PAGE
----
Furby Returns: Hasbro relaunches the iconic 90s toy for a new generation

Furby is back with a new look
Furby is back with a new look Copyright AP Photo
Copyright AP Photo
By Katy Dartford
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The iconic — or irritating— toy of the 1990s is making a return this year.


Love it or hate it - the 1990s is having something of a Renaissance.

Capitalising on a wave of nostalgia for the decade and marking its 25-year anniversary, US toy giant, Hasbro has redesigned and relaunched the Furby- the fuzzy, bulbous-eyed, chatterbox owl-shaped toy.

Furby became a cultural phenomenon after its 1998 launch, selling more than 40 million units globally in its first three years.

At the time the toy seemed more “alive” as it could talk (in Furbish) and wiggle its ears. 

Now, after a six-year hiatus, the new version of Furby from Hasbro includes 21st-century updates like voice activation and more than 600 responses, such as lights, sounds, and ten unique songs. It also has an off switch:

"Furby can power down when the fun is done for the day," Hasbro points out.

The company says you can even speak in a secret language with the Furby, or command it to throw a “Dance Party,” “Tell My Fortune,” or give a “Lightshow”.

Hasbro hopes the relaunch will allow a new generation of children to "discover their own curious little creature".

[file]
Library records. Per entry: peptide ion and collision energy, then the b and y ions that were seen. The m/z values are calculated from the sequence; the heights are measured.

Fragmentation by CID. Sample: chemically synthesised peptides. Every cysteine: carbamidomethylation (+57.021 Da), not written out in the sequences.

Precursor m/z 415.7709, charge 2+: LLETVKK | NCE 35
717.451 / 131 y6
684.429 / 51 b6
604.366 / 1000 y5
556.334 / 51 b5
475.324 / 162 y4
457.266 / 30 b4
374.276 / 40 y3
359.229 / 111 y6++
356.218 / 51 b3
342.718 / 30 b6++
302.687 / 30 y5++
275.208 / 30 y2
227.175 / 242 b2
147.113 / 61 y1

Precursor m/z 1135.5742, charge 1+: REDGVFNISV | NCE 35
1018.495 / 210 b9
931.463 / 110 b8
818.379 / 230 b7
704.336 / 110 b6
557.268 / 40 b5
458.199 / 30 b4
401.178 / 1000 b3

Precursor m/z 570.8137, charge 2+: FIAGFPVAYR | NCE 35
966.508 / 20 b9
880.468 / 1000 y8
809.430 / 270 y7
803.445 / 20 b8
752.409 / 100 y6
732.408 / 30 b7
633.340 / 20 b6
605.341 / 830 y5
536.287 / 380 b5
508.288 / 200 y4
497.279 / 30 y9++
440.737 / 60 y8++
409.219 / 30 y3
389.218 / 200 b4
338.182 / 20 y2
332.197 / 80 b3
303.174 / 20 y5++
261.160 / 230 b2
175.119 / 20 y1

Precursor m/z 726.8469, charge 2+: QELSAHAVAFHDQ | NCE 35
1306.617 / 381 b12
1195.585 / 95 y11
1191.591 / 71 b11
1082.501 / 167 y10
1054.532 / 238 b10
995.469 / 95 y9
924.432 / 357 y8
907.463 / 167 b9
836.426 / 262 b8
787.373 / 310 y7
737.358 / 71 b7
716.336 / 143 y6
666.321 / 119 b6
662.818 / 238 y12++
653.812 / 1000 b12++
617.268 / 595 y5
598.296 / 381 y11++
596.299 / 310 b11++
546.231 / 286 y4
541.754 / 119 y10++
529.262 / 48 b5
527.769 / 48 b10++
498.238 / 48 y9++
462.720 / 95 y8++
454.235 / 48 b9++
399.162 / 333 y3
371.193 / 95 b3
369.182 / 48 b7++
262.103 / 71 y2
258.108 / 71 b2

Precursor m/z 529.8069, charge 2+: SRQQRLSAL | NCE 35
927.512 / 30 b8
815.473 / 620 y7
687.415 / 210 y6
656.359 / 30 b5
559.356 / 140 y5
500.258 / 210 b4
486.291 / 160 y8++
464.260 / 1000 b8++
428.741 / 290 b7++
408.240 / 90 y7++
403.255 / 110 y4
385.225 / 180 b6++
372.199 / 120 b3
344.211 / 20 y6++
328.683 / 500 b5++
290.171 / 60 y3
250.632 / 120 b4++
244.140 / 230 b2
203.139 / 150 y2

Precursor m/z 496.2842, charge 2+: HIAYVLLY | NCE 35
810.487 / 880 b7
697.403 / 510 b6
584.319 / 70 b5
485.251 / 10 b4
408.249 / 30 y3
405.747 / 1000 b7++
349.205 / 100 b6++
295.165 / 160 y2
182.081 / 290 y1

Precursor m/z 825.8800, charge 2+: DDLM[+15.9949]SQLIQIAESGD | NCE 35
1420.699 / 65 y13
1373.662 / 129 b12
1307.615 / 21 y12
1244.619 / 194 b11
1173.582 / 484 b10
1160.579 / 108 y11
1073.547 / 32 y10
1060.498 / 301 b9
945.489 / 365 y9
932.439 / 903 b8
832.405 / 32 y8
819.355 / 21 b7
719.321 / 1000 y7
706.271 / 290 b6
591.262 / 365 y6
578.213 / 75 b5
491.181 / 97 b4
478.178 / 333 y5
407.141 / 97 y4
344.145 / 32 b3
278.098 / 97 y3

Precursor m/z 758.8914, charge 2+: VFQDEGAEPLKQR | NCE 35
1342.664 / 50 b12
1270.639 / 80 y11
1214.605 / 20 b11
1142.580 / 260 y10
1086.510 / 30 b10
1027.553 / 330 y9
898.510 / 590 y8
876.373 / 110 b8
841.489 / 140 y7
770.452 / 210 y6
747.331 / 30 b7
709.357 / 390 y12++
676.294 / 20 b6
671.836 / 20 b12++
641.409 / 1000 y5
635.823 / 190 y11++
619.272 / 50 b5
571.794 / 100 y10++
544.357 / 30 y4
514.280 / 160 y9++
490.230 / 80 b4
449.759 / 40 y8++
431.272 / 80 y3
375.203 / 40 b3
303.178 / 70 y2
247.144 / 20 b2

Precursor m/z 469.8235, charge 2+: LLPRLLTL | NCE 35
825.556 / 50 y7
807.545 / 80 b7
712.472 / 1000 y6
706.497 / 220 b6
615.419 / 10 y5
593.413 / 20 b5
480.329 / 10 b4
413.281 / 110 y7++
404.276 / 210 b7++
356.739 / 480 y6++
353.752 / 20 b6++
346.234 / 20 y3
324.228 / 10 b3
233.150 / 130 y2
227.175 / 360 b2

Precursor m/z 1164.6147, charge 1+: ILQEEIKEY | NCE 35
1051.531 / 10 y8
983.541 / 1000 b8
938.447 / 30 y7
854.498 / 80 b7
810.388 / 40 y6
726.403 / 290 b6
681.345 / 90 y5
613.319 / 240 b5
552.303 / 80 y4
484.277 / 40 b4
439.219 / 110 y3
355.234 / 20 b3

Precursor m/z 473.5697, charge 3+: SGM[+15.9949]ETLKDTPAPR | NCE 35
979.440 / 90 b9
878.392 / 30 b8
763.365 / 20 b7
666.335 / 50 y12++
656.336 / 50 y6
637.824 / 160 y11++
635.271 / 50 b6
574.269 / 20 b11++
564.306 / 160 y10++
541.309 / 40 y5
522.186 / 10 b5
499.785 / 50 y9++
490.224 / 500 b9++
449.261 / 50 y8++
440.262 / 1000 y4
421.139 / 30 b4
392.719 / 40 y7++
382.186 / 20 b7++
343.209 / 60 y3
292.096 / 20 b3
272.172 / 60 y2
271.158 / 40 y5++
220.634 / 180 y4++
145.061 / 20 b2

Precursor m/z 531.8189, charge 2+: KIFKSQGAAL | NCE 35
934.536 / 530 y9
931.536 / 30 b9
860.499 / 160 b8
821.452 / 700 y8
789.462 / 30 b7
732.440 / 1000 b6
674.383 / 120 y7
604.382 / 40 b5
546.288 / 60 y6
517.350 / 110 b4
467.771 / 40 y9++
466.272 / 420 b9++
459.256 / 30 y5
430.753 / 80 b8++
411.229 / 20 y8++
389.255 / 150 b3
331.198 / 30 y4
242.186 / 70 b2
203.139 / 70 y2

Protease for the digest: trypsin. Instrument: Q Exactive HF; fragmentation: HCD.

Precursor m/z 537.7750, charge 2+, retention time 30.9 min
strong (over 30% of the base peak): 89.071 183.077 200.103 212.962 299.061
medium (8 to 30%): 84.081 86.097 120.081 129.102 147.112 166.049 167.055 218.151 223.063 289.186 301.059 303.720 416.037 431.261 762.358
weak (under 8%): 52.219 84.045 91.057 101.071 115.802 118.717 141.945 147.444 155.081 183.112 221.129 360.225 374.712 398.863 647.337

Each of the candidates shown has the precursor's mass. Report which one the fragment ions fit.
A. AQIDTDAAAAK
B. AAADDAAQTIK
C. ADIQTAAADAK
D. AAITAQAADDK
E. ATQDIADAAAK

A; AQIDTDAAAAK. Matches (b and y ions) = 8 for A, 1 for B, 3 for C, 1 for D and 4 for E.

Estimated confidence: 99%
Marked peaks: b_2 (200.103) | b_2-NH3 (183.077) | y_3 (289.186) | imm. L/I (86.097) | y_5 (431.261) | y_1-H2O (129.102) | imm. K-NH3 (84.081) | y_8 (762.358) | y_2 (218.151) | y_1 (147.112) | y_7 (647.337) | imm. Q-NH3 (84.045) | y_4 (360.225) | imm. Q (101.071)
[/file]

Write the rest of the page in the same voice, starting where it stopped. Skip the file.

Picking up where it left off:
Furby isn't the only beloved brand attempting to reinvent itself for a new generation:


Toy giant, Mattel is revitalising Barney across tv, film, YouTube, music, toys, books and clothing.

A new animated series for preschool children is slated to debut globally in 2024.

Barney & Friends debuted in 1992 with the purple dinosaur played by an actor in costume.

The show ran until 2010 but was a target of mockery. The backlash explored in the 2021 Peacock docu-series, I Love You, You Hate Me - a play on the Barney theme song, "I Love You, You Love Me".


Barbie fever is being stirred up ahead of the release of the highly-anticipated Barbie movie this summer.

Featuring Margot Robbie as Barbie and Ryan Gosling as Ken, fans can rent the iconic Malibu DreamHouse on Airbnb for two one-night stays. All stays will be free of charge for those lucky enough to secure a spot.

The pink mansion includes a disco roller rink, a giant pink slide and a huge swimming pool, and Ken is the Airbnb host.


 While Barbie made her 1959 debut, the most popular version of the doll was the 1992 "Totally Hair Barbie".

Famous for her extra-long hair that reached her toes, the doll was Mattel’s longest-selling toy with over 10 million sold. She’s not incredibly rare, but in original packaging can sell for upwards of €137.


Japanese video game phenomenon, Pokémon, has also seen a recent resurgence after its popularity dropped during the noughties.

The 90s trading cards, which could be found in playgrounds around the world, have had celebrity fans snapping them up.


Featuring cute monsters they are now being considered works of art, with the rarest Pokémon card, the Pikachu Illustrator, believed to be worth around €4.6 million.

AP Photo
Limited-Edition Detective Pikachu Trading CardAP Photo

Only 20 are thought to exist and one is listed on eBay for €3.5 million, reports The Mirror.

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